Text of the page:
Colin Kaepernick settled his collusion lawsuit with the NFL on Friday. We’ll never know the details, including the dollars he settled for, and the evidence he had. Let’s take a look at the story now that it is likely finally over.
You never know the true intention of a person. Only he knows. The emotions, feelings, and thoughts are simply unknown and never entirely understood. To us, the onlookers, we can only judge the intention based on actions, and comments. For Colin, this is what determines his reputation moving forward. Settling a lawsuit with the NFL certainly presents optics for the rest of the country to digest. Anytime someone settles, it’s an easy reaction to say the person never truly intended to go to court. They never thought they’d actually win, but they thought they had enough of a case to force a settlement. It’s commonplace in our judicial system. So, did Colin actually have a case that could have granted him a favorable judgment, or simply enough [frivolous] evidence to force the NFL’s hand? Seems it is the latter.
Sure, those who believe he championed a cause will say this is a victory. Colin had dirt on the NFL, took them to court, and forced their hand to settle. Those who believe he is an out of work employee who misconstrued his skill set with his activism will say this is a victory. He took the NFL to court, and walked away with a settlement, instead of fighting in public, and getting a judge to consider his case credible. Surprise, surprise. Another instance in America today where both sides can claim victory by changing a few words around and switching the perspective.
It is possible for both sides to claim victory here. Kaepernick should have 100% played in the NFL again. There is no doubt. Anyone who followed his career, and anyone who understands the game of football understands in their heart that he had enough talent to at least be a backup. Now, it is interesting to theorize what led to breakdowns in Seattle and Baltimore when allegedly offers were coming his way. This, we will never know.
Let’s also point out that he is likely the most polarizing athlete of a generation, and we largely have the media, activist organizations, and our president to blame for this. They all magnified his story, and ultimately raised it to a point Colin never saw coming. The original stance was to simply call attention to an issue most Americans feel requires attention. Police officers and how they treat minorities. Did he do it at the wrong moment? Some say yes, but had he done it at a different time, would he have gotten the attention it got? Absolutely not.
Fast forward and look at Friday’s settlement. The rumored range is between $60-$80 million. We do not know if this is true, and we do not know if this is the total the NFL handed to Ed Reed and Colin Kaepernick.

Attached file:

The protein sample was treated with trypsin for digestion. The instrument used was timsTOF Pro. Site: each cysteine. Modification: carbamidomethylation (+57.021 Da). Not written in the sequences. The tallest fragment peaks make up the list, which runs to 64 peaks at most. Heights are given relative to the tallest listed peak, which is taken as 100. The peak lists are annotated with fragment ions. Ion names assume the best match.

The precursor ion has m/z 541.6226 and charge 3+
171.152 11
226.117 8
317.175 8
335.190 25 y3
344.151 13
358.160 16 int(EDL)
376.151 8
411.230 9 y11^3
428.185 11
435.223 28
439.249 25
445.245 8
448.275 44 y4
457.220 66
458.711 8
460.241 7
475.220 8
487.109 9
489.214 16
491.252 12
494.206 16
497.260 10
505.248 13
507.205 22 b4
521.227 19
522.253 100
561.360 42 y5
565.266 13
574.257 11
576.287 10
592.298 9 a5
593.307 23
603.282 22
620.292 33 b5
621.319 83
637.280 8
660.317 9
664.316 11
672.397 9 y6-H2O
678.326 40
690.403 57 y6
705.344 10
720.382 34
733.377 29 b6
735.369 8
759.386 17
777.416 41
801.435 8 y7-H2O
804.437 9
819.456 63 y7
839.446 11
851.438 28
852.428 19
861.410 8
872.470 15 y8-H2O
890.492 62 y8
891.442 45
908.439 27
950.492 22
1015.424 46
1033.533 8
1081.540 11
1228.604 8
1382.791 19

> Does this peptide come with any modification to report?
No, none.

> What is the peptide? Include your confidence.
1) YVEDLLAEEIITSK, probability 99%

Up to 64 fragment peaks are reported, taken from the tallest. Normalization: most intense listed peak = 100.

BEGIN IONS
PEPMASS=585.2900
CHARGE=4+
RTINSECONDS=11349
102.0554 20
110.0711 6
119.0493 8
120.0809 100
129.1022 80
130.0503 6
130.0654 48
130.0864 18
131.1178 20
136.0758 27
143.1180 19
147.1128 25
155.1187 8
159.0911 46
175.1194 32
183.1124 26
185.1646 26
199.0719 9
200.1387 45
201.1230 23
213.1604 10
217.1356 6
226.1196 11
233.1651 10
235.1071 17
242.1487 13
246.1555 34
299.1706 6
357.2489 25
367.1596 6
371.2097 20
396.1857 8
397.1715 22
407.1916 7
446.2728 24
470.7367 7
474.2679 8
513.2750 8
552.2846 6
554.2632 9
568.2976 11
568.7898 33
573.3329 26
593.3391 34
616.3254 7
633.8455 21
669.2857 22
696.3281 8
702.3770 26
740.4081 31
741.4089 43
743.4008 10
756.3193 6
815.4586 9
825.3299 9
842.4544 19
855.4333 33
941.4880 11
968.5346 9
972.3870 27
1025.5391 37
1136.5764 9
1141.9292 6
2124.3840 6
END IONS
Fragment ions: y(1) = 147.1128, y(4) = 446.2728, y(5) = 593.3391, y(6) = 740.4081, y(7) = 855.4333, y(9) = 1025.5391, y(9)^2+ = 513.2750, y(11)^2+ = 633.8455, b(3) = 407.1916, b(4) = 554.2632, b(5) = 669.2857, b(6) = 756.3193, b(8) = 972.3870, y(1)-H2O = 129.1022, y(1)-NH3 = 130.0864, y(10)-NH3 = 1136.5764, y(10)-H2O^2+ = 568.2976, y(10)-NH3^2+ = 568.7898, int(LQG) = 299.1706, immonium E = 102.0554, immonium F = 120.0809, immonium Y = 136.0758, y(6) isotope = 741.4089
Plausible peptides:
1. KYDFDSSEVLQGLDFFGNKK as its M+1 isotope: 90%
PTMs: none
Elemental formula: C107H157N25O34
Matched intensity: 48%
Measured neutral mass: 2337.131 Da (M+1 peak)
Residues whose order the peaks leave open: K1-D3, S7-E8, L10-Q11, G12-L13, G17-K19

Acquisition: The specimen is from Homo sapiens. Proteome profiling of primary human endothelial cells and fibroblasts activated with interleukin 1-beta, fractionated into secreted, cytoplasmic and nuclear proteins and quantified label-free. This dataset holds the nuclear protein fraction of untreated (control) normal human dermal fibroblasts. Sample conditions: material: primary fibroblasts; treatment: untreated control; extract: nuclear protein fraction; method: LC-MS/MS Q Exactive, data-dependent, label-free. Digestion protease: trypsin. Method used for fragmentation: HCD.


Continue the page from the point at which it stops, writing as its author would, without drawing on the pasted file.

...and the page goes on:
Fact of the matter is, Colin is richer today versus this time last week, and that is because of the lawsuit. No denying it.
Colin was richer last week versus the same day a few years ago because of his Nike contract. This, again, was because of his activism. No denying it.
So, is it Ok to profit from activism and stances? Sure, we live in America, and in a capitalist system these things happen all the time. It only takes one person or business to fund an action or cause they feel they can later profit from. Does it belittle his cause that he took a settlement? His adversaries will say yes, where his champions will say no. Fact is, this is what happens. Don’t fault Colin, or Nike. Fault the system. Remember, the system you fault is the same one that can afford you a similar opportunity.
Colin profited from a stance, and one which he didn’t personally suffer from. Colin was never down and out. He made money not playing football, while acting as if it was about football. It wasn’t. It was always about money. Colin didn’t get a concussion. Colin didn’t sacrifice his body. Colin didn’t spend time practicing for a contract. Colin was never a ‘poor, out of the job athlete.’ No, those are the athletes you never hear about, and the ones you’ll never know. The journeymen in all pro sports leagues. This is the story of almost every single athlete in the USA. They get to a certain point and then realize they’ll never go further. The checks aren’t going to come in anymore, and they must make a living, and that living is not as an athlete. Life literally stops, and everything they worked for ends. They have to pivot entirely. These are the people who Colin blew past in his Anthem Crusade. Stop acting as if Colin sacrificed something. As if.
Colin didn’t ever have a moment of ‘what will life be like after football?’ He has his name, his cause, his fans, and his enemies. He has it all. He has what almost no one has ever had in professional sports. So, let’s not chastise, or celebrate Colin. Let’s look at it like it is. He made money, and he will keep on cashing checks the more and more we speak his name. Let’s stop acting as if he is the second coming of Dr. King. He’s not. He’s someone who capitalized on his 15 seconds of fame more than anyone has in a generation.